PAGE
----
Many Texas employees are owed overtime, since the state follows the overtime guidelines set forth in the federal Fair Labor Standards Act (FLSA). Under the FLSA, all nonexempt employees qualify for overtime pay at 1.5 times their weekly pay rate for any hours they work beyond a 40-hour work week. Workers’ hourly pay rate, however, can fluctuate weekly in certain situations, such as if they work on commission or when they receive a guaranteed bonus or other extra nondiscretionary payment.
Not All Salaried Workers Are Exempt From Overtime Pay
Some workers may believe that they cannot receive overtime pay unless they earn hourly wages. This is untrue: Some salaried workers qualify for overtime pay, and salary is only one component of an exemption status. The onus is on employers to prove employees are exempt.
Under the FLSA and its regulations, a Texas employer has to show a worker meets the criteria for exempt status. There are several exemptions: Some pertain to the employee’s duties and pay, and others to the employer’s business or sales.
Employees may be exempt from overtime if:
- They perform administrative, executive or professional duties.
- They are highly compensated and perform some administrative, executive or professional duty.
- They work in certain computer fields and earn no less than $27.63 an hour.
- They work while driving, loading or maintaining vehicles of a certain size and weight that cross state lines (currently over 10,000 lbs. GMV).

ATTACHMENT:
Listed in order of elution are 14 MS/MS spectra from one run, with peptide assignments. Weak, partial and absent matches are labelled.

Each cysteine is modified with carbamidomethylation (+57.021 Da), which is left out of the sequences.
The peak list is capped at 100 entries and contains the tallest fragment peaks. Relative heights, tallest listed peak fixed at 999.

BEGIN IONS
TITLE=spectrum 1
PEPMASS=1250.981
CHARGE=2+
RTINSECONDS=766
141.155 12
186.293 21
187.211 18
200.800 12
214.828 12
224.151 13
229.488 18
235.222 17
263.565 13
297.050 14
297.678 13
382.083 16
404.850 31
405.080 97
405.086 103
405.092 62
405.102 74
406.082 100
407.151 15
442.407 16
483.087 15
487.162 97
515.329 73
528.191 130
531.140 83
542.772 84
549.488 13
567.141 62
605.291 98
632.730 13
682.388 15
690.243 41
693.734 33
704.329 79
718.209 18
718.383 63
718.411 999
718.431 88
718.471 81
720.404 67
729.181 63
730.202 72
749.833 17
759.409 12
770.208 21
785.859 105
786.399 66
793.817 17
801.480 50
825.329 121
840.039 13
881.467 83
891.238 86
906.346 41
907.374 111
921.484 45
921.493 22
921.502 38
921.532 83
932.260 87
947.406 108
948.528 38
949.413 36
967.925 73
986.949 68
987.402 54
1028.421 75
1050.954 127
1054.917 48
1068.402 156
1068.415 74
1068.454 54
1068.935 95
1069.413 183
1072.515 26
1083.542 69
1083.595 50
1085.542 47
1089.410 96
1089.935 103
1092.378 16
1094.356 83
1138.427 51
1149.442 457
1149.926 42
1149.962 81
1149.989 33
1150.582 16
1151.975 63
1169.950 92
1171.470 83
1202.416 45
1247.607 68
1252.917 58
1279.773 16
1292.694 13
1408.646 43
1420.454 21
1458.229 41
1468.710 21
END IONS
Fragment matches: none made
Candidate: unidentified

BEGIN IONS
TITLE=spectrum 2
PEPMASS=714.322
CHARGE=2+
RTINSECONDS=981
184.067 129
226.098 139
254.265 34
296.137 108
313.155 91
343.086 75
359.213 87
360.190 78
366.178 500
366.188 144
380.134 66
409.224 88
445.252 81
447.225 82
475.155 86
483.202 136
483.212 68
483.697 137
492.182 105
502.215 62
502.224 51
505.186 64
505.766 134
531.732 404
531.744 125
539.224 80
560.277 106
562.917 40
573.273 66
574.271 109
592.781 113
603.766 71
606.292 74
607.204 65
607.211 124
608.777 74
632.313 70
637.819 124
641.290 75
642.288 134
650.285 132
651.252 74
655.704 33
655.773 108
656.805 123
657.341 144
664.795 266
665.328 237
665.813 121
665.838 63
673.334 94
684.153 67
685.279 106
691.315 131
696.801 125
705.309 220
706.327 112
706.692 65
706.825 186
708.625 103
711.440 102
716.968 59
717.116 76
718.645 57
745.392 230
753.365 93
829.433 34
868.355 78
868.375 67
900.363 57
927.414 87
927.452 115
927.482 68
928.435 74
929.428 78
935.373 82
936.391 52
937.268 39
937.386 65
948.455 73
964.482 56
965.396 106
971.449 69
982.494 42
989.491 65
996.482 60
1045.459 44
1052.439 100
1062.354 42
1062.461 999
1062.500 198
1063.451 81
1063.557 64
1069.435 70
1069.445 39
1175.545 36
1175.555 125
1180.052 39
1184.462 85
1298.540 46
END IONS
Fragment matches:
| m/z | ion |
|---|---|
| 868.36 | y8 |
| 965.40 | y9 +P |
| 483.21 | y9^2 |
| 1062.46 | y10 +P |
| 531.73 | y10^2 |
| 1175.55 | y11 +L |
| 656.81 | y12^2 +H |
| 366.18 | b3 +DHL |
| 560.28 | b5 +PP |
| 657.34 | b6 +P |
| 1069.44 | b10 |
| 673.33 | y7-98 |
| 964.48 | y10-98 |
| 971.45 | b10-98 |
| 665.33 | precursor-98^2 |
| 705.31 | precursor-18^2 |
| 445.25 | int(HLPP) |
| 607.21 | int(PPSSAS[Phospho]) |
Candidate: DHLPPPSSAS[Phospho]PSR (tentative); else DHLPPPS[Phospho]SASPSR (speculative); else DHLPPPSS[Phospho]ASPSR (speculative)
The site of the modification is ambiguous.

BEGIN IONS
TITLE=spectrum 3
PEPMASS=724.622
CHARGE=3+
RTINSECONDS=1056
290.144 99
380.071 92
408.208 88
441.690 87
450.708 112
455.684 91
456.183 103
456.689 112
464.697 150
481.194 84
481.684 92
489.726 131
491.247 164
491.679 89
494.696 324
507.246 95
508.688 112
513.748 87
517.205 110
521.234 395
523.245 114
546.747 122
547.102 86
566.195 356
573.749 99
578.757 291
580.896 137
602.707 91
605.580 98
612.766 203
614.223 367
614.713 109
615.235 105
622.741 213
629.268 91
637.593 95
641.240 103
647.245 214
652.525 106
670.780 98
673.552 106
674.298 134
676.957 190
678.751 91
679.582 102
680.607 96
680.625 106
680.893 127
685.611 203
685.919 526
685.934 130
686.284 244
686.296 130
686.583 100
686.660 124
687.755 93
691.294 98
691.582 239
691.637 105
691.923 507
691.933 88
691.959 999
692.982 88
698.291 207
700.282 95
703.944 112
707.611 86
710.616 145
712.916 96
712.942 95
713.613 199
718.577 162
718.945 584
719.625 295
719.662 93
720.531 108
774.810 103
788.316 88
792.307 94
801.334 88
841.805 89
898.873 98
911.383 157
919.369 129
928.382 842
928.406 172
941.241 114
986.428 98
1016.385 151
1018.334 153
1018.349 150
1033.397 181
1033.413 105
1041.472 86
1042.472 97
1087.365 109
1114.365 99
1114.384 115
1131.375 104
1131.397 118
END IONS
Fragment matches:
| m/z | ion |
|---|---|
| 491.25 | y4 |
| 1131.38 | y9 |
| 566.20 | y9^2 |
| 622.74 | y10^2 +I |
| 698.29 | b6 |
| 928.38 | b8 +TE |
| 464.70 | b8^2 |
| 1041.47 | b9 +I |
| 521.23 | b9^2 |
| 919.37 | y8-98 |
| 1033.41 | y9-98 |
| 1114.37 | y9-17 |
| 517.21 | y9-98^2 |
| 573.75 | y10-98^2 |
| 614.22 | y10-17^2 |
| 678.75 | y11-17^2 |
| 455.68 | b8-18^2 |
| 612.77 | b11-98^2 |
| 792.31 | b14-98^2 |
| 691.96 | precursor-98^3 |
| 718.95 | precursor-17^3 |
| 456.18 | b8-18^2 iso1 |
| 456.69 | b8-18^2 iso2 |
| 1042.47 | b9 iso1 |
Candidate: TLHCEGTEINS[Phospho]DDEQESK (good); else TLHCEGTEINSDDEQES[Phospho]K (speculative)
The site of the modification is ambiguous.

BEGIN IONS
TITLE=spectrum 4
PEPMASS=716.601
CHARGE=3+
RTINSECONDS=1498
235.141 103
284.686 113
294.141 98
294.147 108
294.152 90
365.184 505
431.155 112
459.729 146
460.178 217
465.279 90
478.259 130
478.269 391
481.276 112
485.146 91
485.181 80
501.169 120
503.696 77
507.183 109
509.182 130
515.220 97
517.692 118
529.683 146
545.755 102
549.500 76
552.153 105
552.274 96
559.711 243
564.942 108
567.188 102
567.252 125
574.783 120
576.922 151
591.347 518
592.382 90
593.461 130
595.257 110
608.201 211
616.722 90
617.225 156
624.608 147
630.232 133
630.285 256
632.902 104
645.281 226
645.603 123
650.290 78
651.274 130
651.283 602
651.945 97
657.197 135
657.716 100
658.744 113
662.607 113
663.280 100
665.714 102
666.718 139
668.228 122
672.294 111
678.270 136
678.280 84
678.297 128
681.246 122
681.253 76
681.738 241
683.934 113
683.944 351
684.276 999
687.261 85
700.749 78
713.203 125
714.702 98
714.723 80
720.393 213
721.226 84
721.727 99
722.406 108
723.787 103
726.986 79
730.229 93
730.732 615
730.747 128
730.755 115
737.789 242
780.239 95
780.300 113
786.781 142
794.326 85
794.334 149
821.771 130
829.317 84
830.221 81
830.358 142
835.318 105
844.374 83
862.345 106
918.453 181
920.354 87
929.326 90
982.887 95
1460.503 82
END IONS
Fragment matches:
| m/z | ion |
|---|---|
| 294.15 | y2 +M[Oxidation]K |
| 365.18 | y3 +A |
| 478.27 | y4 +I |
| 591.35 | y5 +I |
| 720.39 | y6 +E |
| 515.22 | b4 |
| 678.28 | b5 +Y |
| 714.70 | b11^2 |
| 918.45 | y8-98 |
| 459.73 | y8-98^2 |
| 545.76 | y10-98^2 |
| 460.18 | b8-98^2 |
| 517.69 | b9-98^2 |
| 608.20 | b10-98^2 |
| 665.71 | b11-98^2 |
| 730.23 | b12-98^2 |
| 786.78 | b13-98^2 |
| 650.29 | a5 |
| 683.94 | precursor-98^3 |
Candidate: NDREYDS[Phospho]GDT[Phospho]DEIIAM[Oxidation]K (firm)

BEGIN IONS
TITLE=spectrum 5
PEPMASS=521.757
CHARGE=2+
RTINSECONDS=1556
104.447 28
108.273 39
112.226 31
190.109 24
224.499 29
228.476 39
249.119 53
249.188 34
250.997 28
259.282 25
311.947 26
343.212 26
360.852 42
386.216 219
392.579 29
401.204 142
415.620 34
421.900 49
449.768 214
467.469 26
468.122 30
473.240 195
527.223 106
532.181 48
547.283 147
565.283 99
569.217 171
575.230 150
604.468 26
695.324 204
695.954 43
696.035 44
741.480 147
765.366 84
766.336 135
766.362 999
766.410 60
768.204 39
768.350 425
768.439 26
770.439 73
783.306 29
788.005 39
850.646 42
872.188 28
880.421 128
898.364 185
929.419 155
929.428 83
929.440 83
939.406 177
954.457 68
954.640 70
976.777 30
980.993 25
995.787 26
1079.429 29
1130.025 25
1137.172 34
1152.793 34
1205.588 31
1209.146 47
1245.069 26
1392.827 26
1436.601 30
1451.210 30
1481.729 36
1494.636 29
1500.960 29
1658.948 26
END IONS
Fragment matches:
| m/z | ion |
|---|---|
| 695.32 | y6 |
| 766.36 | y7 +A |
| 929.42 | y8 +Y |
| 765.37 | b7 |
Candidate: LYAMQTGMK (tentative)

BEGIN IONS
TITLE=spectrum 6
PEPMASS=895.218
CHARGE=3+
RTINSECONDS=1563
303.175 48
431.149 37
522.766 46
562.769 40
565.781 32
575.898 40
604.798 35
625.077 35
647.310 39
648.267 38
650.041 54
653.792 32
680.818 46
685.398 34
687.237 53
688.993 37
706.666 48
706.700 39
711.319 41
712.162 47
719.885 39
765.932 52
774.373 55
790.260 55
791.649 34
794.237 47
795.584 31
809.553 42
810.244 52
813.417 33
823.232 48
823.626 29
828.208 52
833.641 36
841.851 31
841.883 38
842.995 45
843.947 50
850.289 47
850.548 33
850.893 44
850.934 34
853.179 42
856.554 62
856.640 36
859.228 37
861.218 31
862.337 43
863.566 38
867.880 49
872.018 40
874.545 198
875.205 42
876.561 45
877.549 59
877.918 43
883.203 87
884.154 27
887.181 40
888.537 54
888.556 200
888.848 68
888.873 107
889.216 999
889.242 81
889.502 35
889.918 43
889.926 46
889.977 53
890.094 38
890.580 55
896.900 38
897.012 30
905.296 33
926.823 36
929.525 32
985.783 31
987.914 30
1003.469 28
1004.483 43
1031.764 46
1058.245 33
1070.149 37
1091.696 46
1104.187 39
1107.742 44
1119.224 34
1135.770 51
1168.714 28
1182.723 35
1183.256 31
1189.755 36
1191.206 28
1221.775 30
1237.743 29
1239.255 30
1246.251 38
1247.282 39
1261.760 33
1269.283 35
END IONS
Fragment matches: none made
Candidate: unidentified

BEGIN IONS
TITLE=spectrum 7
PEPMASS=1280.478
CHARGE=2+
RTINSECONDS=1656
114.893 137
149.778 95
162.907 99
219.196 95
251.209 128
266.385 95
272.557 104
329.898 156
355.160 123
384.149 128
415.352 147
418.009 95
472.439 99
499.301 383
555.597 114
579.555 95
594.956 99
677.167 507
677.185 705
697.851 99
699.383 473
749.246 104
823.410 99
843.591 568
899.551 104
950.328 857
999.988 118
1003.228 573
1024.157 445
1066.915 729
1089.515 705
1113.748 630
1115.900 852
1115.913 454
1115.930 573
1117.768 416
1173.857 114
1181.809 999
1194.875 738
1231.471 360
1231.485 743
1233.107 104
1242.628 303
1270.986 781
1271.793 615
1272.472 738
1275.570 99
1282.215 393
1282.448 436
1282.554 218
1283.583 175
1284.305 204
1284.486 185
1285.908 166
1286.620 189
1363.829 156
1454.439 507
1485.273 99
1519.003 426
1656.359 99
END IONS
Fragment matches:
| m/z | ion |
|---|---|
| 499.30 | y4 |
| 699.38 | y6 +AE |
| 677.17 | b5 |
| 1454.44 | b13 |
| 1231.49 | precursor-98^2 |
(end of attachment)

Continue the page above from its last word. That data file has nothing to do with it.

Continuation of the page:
- They work for certain types of employers (i.e., motion picture establishments, summer camps).
- They work in certain retail service or other industries and earn a bona fide commission.
While independent contractors technically count as exempt, they may qualify for overtime wages if they can prove that they have been misclassified by their employer.
Exempt Status Can Differ Across An Industry
Workers in some industries might count as exempt in some situations, though not in others. For instance, many Texas tow truck drivers may be subject to the FLSA’s retail service overtime exemption, depending on their wages, their commissions and their employers’ revenues.
However, an employer may owe its tow truck drivers overtime if:
- The employees do not have the ability to increase their earnings through more efficient work and are required to work more to earn more.
- Their employers obtain much of their revenue from the government or other fleet services, such as police tows and pre-negotiated terms.
- They do not earn at least 1.5 times the FLSA minimum wage for all hours worked in overtime workweeks (currently $10.88 an hour).
Collecting Unpaid Overtime Wages
A Texas worker has two years to bring a claim or lawsuit against their employer to obtain unpaid overtime wages. The statute of limitations extends to three years for a worker whose employer willfully broke wage and hour laws. In this case, the total damages a worker is eligible to receive may double unless the employer can prove they made a reasonable error.
In addition to overtime pay, a prevailing worker can be eligible to collect damages for their attorney’s fees.
Many workers fail to collect the overtime wages they deserve because they fear retaliation on their employers’ part. Yet, employers cannot retaliate against workers who take steps to obtain their back wages. This process can be challenging to handle, regardless, and an experienced attorney can provide workers with crucial protection as they move forward.
The answer is intended to be for informational purposes only. It should not be relied on as legal advice, nor construed as a form of attorney-client relationship.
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